2. Use smart decals. Technology is everywhere, and our multifamily communities need to catch up. Smart parking decals, which cannot be duplicated like paper tags, are registered to residents and easily tracked through a management software program. Plus, residents can’t remove a non-transferable sticker from their vehicle to “share” with another car, unlike most apartment parking permits.

 

4. Include paid parking opportunities for greater revenue

Did you know that you can earn additional revenue from parking? Don’t miss out on these money-making parking solutions:

 

  • Paid guest parking. Allow visitors a free allotment of guest parking time, but then charge for additional hours. For example, after 72 hours of free parking per month, guests are required to pay a fee for each additional hour or selected time thereafter. Mixed-used or urban communities with retail parking spaces may also offer 2 hours of complimentary parking before charging an hourly rate.
  • Premium resident spaces. When residents get to park in the best spot near the building entrance, they strut through the doors like Superman after he just saved the world. That’s because those are the best, most sought after, most convenient parking spaces. If residents already try to park closest to the doors or elevators, consider charging a premium price for those spots.
  • Rentable open resident spaces. Did you know that convenient parking is a hot commodity — even for non-residents? The spare parking spots in your community are prime real estate for individuals who work nearby. Both parties benefit: they can rent a space for the day and your apartment community gains extra revenue. 

 

5. Parking enforcement

One of the main reasons that unauthorized occupants are parking in your community is a lack of apartment parking enforcement. But this responsibility doesn’t have to fall solely on your onsite staff. With digital multifamily parking solutions, you can easily administer parking decals and implement an effective parking plan. 

  1. Know your residents. Once your residents have a smart parking decal, you can easily identify which vehicles belong to residents and which are not registered. You can also track unregistered vehicles in a smart parking program.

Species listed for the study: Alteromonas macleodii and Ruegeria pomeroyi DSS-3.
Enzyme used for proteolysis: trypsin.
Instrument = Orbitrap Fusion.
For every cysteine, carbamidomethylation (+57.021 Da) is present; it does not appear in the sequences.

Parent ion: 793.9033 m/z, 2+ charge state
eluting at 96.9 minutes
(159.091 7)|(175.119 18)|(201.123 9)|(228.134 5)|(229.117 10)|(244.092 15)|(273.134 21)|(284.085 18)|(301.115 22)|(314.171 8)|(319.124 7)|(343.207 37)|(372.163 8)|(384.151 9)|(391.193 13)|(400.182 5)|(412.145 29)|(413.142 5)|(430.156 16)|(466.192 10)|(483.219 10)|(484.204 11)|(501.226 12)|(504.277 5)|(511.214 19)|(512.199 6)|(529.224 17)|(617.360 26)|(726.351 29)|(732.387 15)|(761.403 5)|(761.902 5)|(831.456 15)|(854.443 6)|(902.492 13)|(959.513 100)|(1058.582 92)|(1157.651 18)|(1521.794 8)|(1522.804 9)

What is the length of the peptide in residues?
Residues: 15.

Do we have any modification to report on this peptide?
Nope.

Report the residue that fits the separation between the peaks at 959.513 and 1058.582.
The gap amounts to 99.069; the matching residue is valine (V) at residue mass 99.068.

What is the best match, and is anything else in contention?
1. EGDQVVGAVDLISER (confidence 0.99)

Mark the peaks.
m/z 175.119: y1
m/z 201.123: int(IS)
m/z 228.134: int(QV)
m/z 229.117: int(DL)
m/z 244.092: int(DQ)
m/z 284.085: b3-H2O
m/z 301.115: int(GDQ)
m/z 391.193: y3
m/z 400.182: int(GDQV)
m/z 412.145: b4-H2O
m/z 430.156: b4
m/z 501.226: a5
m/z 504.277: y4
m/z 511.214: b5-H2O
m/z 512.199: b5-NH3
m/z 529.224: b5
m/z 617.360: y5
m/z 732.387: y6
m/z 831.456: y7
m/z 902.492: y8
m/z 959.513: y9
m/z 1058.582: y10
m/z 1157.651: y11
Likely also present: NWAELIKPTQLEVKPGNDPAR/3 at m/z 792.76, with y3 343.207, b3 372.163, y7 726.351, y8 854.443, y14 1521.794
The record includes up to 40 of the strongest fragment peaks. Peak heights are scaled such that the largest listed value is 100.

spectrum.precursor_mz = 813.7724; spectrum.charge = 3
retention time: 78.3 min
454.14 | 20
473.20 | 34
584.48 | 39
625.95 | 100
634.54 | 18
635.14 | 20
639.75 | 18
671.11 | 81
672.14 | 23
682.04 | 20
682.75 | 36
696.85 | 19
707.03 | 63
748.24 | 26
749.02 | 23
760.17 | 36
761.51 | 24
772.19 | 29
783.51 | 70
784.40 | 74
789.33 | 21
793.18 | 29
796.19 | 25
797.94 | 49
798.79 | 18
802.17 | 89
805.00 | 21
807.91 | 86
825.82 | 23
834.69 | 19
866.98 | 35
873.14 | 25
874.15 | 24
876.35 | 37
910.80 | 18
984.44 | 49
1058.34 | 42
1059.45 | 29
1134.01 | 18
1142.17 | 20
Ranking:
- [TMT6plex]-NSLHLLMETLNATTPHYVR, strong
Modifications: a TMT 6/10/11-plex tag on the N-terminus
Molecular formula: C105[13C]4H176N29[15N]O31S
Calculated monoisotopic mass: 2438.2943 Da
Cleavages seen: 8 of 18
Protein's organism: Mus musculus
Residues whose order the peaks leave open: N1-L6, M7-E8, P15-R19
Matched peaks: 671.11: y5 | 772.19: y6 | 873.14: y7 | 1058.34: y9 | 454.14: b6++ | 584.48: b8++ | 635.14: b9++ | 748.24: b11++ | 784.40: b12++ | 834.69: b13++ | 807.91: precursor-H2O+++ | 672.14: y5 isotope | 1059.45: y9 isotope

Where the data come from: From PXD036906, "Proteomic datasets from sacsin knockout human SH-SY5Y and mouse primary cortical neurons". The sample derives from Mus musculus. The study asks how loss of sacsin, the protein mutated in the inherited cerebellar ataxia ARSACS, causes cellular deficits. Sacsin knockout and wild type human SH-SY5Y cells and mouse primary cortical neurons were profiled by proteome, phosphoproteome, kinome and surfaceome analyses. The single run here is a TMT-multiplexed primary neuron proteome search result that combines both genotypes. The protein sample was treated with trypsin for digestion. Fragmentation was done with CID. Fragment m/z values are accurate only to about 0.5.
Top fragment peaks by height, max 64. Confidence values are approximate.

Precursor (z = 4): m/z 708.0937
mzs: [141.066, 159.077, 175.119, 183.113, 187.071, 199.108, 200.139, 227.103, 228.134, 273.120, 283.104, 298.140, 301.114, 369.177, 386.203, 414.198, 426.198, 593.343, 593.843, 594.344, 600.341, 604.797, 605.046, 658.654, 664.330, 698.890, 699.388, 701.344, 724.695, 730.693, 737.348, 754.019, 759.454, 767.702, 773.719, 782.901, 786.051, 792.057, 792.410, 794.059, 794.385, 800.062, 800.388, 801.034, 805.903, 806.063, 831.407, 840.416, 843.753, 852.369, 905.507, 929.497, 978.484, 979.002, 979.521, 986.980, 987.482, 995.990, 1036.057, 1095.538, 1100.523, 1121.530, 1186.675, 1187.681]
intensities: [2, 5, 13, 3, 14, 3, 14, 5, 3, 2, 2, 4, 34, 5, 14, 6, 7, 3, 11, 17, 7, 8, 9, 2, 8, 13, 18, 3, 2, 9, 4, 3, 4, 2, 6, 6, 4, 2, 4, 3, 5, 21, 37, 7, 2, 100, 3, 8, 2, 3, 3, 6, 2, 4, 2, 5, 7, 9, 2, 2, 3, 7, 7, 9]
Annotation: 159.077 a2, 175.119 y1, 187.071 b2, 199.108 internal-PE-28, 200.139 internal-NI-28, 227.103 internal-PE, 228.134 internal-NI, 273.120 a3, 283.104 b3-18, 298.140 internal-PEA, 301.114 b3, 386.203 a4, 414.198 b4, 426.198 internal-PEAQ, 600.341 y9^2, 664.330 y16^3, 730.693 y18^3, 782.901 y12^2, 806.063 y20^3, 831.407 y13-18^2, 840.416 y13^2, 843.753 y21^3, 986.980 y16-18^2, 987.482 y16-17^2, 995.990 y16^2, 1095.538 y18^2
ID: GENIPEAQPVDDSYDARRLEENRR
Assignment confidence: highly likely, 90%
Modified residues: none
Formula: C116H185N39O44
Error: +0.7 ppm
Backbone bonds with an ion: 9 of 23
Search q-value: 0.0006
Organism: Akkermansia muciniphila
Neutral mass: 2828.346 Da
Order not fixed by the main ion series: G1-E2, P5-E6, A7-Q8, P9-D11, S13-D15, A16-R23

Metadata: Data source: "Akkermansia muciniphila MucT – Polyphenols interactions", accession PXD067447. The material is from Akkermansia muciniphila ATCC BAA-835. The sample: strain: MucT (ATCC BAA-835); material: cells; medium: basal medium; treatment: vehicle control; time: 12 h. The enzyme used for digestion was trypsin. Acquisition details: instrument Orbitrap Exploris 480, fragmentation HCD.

2. Hire a reputable tow company. An industry best practice is to offer at least one documented warning before towing. But after the second or third offense, it’s time to take action. Find a local tow company that is licensed and insured, experienced in multifamily parking enforcement, and can guarantee a reasonable response time. Utilizing license plate recognition software or sensor technology helps your courtesy patrol officers be more efficient at monitoring unauthorized vehicles and communicating with a tow company. 
  3. Create enforcement zones. Parking enforcement should be randomized so residents are less likely to abuse the system. First, divide your community parking into a handful of zones and then create a rotating schedule for when your enforcement team patrols each area. This system can pinpoint problem areas, reveal which zones have the most undocumented vehicles, and help your enforcement team more efficiently cover a larger area. 
  4. Note stationary vehicles. Have you noticed a vehicle that hasn’t moved in a few days? Establish a rule that vehicles are required to change parking spaces every 24/48/72 hours, and create a plan for how to inspect inoperable cars.
  5. Check for expired decals. Apartment parking permits are a huge asset to your community — as long as they are valid! Make sure your apartment parking enforcement team builds in time to check for expired tabs.

 

Your apartment parking solution

Parking is complicated, and so is a pandemic. But that doesn’t mean our apartment communities need to endure parking abuse. Revamp your apartment parking system with these five key steps and you’ll be rewarded with an accountable community, revenue from guest parking, and more satisfied residents!